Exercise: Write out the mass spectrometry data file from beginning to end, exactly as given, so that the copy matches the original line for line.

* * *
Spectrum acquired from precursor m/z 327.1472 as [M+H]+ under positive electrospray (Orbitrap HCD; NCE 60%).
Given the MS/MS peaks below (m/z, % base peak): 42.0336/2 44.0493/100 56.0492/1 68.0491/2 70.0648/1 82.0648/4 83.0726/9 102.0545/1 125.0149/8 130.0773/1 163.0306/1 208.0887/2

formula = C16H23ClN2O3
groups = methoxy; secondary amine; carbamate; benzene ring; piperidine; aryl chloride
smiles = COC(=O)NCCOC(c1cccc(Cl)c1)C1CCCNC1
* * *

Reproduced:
Spectrum acquired from precursor m/z 327.1472 as [M+H]+ under positive electrospray (Orbitrap HCD; NCE 60%).
Given the MS/MS peaks below (m/z, % base peak): 42.0336/2 44.0493/100 56.0492/1 68.0491/2 70.0648/1 82.0648/4 83.0726/9 102.0545/1 125.0149/8 130.0773/1 163.0306/1 208.0887/2

formula = C16H23ClN2O3
groups = methoxy; secondary amine; carbamate; benzene ring; piperidine; aryl chloride
smiles = COC(=O)NCCOC(c1cccc(Cl)c1)C1CCCNC1